Winnipeg needs a more pedestrian-friendly downtown

Downtown Winnipeg at night. Photo by Star Roxas

I have never understood when people say that Winnipeg is boring. We may not have the incredible skyline of Vancouver or the nightlife of Montreal, but our city has plenty of incredible offerings – particularly in the summer.

Not only do we have access to a vast assortment of incredible lakes, hiking trails, and nature of all sorts, Winnipeg itself has a colourful arts and culture scene. Whether you prefer Fringe Fest, Folk Fest, Folklorama, or any one of the other myriad local events offered, there is always plenty to do. This vibrant arts and culture scene often occurs despite planning and policy that has become anachronistic. This can often include the basic geography and infrastructure of our city which serves as the framework for what kind of businesses, festivals, and events take place.

Winnipeg should entertain the idea of closing off key streets to feature as cultural hubs as part of a larger walkable and pedestrian-friendly neighbourhood strategy. While major, popular collector streets such as Corydon or Osborne would be impossible to close off, city council should consider closing down a street in the Exchange District. This area is the Winnipeg neighbourhood that most closely resembles the type of downtown living and entertainment that is seen in larger urban cities.

Ottawa provides an excellent case study with its well-known Sparks Street. Infamous for its collection of politically charged bars (being a stone’s throw away from Parliament), Sparks Street spans seven city blocks and is advertised as Ottawa’s historic, social, and retail district. A key feature of Sparks Street is its walkability. A smorgasbord of restaurants, bars, and boutiques open onto a large pedestrian corridor that is often home to summer festivals and street performers. This makes the downtown considerably more friendly and enjoyable to walk through.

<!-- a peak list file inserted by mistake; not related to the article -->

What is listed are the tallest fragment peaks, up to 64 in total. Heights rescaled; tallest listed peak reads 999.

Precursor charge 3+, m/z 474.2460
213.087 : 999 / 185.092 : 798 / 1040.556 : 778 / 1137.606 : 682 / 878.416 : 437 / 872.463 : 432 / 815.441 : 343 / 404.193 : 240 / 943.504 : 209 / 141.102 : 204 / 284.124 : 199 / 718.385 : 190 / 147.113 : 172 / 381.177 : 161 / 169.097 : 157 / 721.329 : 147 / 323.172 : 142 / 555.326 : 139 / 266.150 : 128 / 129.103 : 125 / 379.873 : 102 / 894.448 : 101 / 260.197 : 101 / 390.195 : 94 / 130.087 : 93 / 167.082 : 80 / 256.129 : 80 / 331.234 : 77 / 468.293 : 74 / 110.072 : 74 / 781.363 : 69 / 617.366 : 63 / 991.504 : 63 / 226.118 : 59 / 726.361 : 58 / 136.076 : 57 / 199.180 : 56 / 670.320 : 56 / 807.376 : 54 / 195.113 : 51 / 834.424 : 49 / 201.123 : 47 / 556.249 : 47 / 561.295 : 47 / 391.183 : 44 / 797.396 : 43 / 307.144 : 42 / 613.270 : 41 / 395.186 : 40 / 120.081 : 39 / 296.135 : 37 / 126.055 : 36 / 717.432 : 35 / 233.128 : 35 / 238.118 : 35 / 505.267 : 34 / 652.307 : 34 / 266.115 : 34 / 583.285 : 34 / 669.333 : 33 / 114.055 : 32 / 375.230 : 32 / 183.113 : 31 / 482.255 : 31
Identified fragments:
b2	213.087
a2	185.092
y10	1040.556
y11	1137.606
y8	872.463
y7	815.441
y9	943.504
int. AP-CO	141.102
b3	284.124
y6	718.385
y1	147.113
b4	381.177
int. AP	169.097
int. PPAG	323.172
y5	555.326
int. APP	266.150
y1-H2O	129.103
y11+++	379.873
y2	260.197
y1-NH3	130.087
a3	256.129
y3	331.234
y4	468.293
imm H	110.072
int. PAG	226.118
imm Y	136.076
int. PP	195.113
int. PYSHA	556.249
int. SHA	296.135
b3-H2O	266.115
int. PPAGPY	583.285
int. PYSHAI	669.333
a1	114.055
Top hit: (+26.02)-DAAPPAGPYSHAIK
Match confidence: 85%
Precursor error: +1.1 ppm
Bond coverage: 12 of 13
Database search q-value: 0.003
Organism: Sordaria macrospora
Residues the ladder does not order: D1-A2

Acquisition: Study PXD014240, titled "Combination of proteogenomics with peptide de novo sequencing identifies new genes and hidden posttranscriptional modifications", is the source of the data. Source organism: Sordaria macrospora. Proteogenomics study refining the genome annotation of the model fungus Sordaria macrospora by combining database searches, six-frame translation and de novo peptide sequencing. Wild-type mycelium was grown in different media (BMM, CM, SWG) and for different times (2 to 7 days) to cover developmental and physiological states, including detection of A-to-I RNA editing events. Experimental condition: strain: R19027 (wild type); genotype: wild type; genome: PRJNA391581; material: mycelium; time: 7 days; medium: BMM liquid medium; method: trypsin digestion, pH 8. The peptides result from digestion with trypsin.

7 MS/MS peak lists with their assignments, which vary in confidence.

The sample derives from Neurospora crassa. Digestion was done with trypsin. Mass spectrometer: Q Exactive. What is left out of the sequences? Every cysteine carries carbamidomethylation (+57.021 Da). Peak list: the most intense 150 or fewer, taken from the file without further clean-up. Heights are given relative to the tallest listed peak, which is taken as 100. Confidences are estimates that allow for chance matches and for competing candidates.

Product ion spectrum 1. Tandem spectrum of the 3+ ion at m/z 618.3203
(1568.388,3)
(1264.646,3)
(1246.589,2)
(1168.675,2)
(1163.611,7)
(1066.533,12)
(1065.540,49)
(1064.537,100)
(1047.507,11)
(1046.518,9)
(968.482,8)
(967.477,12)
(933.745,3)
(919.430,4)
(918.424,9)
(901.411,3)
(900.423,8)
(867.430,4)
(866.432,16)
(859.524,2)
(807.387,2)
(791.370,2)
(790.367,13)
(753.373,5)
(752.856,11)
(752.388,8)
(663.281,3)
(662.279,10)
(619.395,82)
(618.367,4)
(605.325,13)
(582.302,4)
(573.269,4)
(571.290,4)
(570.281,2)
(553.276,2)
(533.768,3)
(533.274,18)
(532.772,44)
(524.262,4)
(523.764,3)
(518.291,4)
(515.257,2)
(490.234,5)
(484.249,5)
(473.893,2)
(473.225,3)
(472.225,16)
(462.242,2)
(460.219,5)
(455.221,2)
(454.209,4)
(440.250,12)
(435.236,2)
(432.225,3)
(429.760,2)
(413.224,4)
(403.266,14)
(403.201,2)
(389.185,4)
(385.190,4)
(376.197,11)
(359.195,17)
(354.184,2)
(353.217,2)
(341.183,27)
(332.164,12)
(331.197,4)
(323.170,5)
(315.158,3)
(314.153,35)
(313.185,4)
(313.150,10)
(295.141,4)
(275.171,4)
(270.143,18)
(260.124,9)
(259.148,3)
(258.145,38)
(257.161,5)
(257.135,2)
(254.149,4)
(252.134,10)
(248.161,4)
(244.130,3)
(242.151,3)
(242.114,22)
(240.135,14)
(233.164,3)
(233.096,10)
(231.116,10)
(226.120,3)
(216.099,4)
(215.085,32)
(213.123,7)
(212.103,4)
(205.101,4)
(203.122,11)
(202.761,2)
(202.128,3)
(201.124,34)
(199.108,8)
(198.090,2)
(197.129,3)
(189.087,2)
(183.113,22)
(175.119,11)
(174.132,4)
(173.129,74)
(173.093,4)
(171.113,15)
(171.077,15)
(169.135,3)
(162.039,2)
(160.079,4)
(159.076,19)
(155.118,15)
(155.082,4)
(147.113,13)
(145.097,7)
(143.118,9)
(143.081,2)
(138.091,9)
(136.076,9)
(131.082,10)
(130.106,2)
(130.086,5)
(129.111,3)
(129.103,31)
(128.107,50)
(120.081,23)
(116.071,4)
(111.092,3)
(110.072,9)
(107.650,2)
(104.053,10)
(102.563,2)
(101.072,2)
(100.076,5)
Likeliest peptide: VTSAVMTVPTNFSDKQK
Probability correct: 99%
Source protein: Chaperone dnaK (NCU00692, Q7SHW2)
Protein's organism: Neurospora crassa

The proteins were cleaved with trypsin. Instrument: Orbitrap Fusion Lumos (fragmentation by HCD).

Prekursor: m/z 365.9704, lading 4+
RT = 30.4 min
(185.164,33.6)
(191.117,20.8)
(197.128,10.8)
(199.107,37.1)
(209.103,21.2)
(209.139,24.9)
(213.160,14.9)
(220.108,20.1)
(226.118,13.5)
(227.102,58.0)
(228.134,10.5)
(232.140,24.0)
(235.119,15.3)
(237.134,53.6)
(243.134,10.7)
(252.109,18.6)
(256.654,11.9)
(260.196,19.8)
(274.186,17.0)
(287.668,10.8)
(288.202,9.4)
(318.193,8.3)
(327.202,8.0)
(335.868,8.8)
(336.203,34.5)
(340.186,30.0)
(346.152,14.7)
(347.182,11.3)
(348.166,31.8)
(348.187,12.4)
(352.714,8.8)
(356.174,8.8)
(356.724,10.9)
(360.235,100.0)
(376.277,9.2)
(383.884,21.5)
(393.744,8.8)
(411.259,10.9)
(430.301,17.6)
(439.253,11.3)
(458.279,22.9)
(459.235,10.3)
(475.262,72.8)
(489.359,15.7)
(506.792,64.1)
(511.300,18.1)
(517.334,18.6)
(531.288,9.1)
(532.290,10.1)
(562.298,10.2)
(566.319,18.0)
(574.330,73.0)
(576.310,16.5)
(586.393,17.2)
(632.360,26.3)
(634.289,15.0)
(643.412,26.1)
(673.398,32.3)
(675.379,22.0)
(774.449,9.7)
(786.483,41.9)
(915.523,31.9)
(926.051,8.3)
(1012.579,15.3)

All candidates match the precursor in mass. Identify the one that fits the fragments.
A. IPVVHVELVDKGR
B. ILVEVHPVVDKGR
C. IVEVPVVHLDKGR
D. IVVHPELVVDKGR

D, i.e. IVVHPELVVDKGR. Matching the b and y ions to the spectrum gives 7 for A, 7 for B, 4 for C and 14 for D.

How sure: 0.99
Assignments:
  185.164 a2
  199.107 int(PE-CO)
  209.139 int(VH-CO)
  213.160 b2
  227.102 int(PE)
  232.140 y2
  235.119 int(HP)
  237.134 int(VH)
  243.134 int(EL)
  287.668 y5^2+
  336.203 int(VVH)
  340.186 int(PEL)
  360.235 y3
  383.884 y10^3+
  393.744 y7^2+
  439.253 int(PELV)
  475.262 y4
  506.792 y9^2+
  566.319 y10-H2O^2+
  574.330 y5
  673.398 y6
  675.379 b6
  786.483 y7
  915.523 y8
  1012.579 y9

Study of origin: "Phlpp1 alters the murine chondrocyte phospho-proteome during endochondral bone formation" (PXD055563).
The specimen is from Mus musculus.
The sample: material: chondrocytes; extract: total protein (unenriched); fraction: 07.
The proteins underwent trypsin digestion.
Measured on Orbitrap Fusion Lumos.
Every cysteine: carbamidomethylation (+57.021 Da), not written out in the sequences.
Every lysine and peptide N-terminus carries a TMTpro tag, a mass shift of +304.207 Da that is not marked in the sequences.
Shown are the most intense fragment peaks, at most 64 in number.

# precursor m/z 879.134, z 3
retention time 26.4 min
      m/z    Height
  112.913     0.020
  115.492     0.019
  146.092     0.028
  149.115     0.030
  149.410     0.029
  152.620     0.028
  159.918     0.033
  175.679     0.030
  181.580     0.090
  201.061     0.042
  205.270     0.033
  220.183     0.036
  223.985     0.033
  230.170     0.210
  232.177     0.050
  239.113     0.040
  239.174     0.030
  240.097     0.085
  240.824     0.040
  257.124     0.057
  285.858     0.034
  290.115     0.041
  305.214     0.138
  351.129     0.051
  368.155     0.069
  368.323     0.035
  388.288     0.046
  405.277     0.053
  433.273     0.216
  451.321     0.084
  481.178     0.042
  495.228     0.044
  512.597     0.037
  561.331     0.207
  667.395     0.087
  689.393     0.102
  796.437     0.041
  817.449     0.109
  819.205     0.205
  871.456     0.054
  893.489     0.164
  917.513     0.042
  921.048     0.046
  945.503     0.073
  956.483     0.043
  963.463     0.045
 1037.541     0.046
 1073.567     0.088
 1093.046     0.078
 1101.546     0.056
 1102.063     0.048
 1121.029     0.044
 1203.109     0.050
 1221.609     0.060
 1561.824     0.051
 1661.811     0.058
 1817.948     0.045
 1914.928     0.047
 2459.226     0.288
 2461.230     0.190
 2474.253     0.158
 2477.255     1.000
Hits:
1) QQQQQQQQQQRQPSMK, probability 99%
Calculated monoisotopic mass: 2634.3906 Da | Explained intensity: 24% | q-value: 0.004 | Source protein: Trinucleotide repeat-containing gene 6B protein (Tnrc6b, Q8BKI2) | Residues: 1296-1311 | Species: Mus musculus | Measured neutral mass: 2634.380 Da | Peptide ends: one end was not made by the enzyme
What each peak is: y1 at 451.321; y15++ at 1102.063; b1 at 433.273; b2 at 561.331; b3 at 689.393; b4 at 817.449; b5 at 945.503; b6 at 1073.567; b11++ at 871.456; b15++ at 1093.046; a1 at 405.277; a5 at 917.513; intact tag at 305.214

It is a model that the city of Winnipeg should adopt in the Exchange District, which functions as our own historic, social, and retail hub. There are many routes, such as Arthur Street and Albert Street that could fill a similar need in our downtown . Although Albert Street features a parkade, it stands near the mouth of the street. Any closure could easily circumvent its access routes and leave it open. These streets already feature excellent local businesses and serve as key pedestrian routes in the area. By closing these two roads down to vehicular traffic, you would connect the heart of the Exchange District and make it more attractive to those working, living, and visiting downtown.

If this suggestion is too extreme for city planners, closing the streets to traffic in summer alone should be considered. This is not a difficult feat and would create a dramatic shift for the busiest and most popular months of the year. This may seem like a trivial proposal, but the physical layout of our city is critical to what kind of neighbourhoods we live in and how supportive our infrastructure is for our social and economic well-being. The Exchange District has become a critical communal point of social activity in our city and we should do everything we can to support this.